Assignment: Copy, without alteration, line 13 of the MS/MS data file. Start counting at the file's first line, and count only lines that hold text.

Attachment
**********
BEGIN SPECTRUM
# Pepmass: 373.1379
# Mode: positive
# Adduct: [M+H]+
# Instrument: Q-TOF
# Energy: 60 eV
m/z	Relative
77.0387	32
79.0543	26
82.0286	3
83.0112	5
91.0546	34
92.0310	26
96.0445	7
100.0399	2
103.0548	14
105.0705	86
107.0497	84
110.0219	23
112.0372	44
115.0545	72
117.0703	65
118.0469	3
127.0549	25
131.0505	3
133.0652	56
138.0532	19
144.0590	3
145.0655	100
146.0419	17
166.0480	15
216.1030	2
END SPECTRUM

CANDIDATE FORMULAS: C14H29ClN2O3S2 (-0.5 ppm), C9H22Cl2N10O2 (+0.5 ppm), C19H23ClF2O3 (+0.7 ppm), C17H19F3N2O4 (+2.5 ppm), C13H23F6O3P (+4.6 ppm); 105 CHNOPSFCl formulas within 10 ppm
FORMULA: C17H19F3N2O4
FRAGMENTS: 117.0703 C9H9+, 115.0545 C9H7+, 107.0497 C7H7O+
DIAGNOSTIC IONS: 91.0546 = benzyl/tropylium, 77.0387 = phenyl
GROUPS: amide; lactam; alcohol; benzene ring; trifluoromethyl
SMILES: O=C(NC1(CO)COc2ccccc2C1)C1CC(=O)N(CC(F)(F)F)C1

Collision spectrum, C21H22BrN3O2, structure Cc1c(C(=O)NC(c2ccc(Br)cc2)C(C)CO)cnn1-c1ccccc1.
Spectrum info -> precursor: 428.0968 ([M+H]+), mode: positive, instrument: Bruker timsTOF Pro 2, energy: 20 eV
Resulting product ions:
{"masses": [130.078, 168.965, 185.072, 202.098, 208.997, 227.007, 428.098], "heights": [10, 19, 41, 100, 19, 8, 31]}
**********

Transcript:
92.0310	26